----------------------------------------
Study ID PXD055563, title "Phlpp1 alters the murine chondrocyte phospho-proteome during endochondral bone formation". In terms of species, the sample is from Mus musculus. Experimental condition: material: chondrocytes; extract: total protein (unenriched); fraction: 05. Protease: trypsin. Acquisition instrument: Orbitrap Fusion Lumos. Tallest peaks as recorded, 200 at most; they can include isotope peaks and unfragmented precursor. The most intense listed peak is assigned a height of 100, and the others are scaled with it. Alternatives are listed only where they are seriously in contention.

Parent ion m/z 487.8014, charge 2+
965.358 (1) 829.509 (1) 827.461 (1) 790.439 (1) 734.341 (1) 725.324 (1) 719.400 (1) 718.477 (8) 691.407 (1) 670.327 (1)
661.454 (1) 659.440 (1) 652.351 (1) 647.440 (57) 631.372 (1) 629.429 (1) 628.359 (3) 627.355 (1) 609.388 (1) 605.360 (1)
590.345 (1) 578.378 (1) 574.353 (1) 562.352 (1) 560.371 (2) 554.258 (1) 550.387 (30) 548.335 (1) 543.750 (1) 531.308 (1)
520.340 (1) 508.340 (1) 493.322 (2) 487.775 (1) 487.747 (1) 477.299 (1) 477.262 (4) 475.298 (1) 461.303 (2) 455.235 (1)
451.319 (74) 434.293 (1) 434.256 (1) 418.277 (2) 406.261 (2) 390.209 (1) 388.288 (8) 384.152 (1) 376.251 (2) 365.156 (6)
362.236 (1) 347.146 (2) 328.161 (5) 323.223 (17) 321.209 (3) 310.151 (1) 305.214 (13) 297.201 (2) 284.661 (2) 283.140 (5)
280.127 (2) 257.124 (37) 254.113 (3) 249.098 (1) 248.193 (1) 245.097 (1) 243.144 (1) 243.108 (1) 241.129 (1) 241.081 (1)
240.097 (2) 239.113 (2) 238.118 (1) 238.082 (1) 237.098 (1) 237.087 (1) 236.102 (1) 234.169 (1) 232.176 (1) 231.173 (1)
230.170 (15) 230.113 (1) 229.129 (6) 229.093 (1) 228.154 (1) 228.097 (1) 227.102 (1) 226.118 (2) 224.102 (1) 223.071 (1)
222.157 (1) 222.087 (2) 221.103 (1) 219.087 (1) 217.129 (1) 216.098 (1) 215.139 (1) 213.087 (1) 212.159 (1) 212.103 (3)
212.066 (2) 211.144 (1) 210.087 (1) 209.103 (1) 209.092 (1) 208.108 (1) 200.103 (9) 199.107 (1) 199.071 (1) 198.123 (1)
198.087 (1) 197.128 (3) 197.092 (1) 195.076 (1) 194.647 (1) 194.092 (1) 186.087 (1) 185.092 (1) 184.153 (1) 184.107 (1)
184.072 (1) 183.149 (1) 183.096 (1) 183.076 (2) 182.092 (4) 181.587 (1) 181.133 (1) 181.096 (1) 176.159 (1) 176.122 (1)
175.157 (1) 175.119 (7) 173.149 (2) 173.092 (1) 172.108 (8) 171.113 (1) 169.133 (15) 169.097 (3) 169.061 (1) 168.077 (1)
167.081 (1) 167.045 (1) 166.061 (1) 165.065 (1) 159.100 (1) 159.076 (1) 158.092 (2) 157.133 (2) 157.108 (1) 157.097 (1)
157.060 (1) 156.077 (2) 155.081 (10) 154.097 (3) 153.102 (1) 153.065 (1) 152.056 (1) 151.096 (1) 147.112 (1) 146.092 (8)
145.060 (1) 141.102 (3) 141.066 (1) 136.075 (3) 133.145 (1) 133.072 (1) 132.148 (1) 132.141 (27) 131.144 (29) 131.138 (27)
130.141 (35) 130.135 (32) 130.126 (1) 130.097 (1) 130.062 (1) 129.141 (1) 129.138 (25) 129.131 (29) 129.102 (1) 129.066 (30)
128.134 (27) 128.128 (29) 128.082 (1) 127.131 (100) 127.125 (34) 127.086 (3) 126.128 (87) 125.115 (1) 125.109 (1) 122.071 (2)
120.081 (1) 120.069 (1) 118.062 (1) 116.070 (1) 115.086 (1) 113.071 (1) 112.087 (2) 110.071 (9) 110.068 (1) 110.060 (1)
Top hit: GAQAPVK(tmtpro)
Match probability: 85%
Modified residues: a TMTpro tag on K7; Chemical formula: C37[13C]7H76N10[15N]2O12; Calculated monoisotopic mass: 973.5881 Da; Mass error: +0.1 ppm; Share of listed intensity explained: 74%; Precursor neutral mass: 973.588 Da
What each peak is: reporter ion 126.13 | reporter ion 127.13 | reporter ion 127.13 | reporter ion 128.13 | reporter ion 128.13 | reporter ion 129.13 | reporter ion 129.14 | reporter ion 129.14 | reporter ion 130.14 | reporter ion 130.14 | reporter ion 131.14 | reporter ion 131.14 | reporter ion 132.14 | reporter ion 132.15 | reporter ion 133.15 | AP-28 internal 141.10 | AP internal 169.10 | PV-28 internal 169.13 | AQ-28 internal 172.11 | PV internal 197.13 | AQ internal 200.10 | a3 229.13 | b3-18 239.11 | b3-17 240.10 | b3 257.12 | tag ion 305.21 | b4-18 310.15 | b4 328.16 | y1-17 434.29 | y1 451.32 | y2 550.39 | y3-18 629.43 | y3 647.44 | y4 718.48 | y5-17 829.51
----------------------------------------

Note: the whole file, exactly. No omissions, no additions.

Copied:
Study ID PXD055563, title "Phlpp1 alters the murine chondrocyte phospho-proteome during endochondral bone formation". In terms of species, the sample is from Mus musculus. Experimental condition: material: chondrocytes; extract: total protein (unenriched); fraction: 05. Protease: trypsin. Acquisition instrument: Orbitrap Fusion Lumos. Tallest peaks as recorded, 200 at most; they can include isotope peaks and unfragmented precursor. The most intense listed peak is assigned a height of 100, and the others are scaled with it. Alternatives are listed only where they are seriously in contention.

Parent ion m/z 487.8014, charge 2+
965.358 (1) 829.509 (1) 827.461 (1) 790.439 (1) 734.341 (1) 725.324 (1) 719.400 (1) 718.477 (8) 691.407 (1) 670.327 (1)
661.454 (1) 659.440 (1) 652.351 (1) 647.440 (57) 631.372 (1) 629.429 (1) 628.359 (3) 627.355 (1) 609.388 (1) 605.360 (1)
590.345 (1) 578.378 (1) 574.353 (1) 562.352 (1) 560.371 (2) 554.258 (1) 550.387 (30) 548.335 (1) 543.750 (1) 531.308 (1)
520.340 (1) 508.340 (1) 493.322 (2) 487.775 (1) 487.747 (1) 477.299 (1) 477.262 (4) 475.298 (1) 461.303 (2) 455.235 (1)
451.319 (74) 434.293 (1) 434.256 (1) 418.277 (2) 406.261 (2) 390.209 (1) 388.288 (8) 384.152 (1) 376.251 (2) 365.156 (6)
362.236 (1) 347.146 (2) 328.161 (5) 323.223 (17) 321.209 (3) 310.151 (1) 305.214 (13) 297.201 (2) 284.661 (2) 283.140 (5)
280.127 (2) 257.124 (37) 254.113 (3) 249.098 (1) 248.193 (1) 245.097 (1) 243.144 (1) 243.108 (1) 241.129 (1) 241.081 (1)
240.097 (2) 239.113 (2) 238.118 (1) 238.082 (1) 237.098 (1) 237.087 (1) 236.102 (1) 234.169 (1) 232.176 (1) 231.173 (1)
230.170 (15) 230.113 (1) 229.129 (6) 229.093 (1) 228.154 (1) 228.097 (1) 227.102 (1) 226.118 (2) 224.102 (1) 223.071 (1)
222.157 (1) 222.087 (2) 221.103 (1) 219.087 (1) 217.129 (1) 216.098 (1) 215.139 (1) 213.087 (1) 212.159 (1) 212.103 (3)
212.066 (2) 211.144 (1) 210.087 (1) 209.103 (1) 209.092 (1) 208.108 (1) 200.103 (9) 199.107 (1) 199.071 (1) 198.123 (1)
198.087 (1) 197.128 (3) 197.092 (1) 195.076 (1) 194.647 (1) 194.092 (1) 186.087 (1) 185.092 (1) 184.153 (1) 184.107 (1)
184.072 (1) 183.149 (1) 183.096 (1) 183.076 (2) 182.092 (4) 181.587 (1) 181.133 (1) 181.096 (1) 176.159 (1) 176.122 (1)
175.157 (1) 175.119 (7) 173.149 (2) 173.092 (1) 172.108 (8) 171.113 (1) 169.133 (15) 169.097 (3) 169.061 (1) 168.077 (1)
167.081 (1) 167.045 (1) 166.061 (1) 165.065 (1) 159.100 (1) 159.076 (1) 158.092 (2) 157.133 (2) 157.108 (1) 157.097 (1)
157.060 (1) 156.077 (2) 155.081 (10) 154.097 (3) 153.102 (1) 153.065 (1) 152.056 (1) 151.096 (1) 147.112 (1) 146.092 (8)
145.060 (1) 141.102 (3) 141.066 (1) 136.075 (3) 133.145 (1) 133.072 (1) 132.148 (1) 132.141 (27) 131.144 (29) 131.138 (27)
130.141 (35) 130.135 (32) 130.126 (1) 130.097 (1) 130.062 (1) 129.141 (1) 129.138 (25) 129.131 (29) 129.102 (1) 129.066 (30)
128.134 (27) 128.128 (29) 128.082 (1) 127.131 (100) 127.125 (34) 127.086 (3) 126.128 (87) 125.115 (1) 125.109 (1) 122.071 (2)
120.081 (1) 120.069 (1) 118.062 (1) 116.070 (1) 115.086 (1) 113.071 (1) 112.087 (2) 110.071 (9) 110.068 (1) 110.060 (1)
Top hit: GAQAPVK(tmtpro)
Match probability: 85%
Modified residues: a TMTpro tag on K7; Chemical formula: C37[13C]7H76N10[15N]2O12; Calculated monoisotopic mass: 973.5881 Da; Mass error: +0.1 ppm; Share of listed intensity explained: 74%; Precursor neutral mass: 973.588 Da
What each peak is: reporter ion 126.13 | reporter ion 127.13 | reporter ion 127.13 | reporter ion 128.13 | reporter ion 128.13 | reporter ion 129.13 | reporter ion 129.14 | reporter ion 129.14 | reporter ion 130.14 | reporter ion 130.14 | reporter ion 131.14 | reporter ion 131.14 | reporter ion 132.14 | reporter ion 132.15 | reporter ion 133.15 | AP-28 internal 141.10 | AP internal 169.10 | PV-28 internal 169.13 | AQ-28 internal 172.11 | PV internal 197.13 | AQ internal 200.10 | a3 229.13 | b3-18 239.11 | b3-17 240.10 | b3 257.12 | tag ion 305.21 | b4-18 310.15 | b4 328.16 | y1-17 434.29 | y1 451.32 | y2 550.39 | y3-18 629.43 | y3 647.44 | y4 718.48 | y5-17 829.51